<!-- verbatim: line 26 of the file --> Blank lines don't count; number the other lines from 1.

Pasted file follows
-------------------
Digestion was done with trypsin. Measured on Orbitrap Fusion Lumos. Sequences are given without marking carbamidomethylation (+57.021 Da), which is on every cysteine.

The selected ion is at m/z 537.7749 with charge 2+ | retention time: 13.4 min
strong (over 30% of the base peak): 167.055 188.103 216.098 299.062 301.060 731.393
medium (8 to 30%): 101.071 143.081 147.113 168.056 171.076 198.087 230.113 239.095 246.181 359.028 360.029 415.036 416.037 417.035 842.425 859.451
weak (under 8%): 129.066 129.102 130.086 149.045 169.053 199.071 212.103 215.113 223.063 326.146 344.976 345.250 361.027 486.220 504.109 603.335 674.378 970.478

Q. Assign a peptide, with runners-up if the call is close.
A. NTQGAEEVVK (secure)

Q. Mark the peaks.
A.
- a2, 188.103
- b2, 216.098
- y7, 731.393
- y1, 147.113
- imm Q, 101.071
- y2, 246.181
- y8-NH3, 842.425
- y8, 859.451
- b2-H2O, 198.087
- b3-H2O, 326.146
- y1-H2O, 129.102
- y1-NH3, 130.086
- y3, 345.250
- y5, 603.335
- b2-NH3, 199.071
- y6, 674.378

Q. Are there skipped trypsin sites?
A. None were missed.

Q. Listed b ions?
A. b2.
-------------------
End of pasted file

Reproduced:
Q. Are there skipped trypsin sites?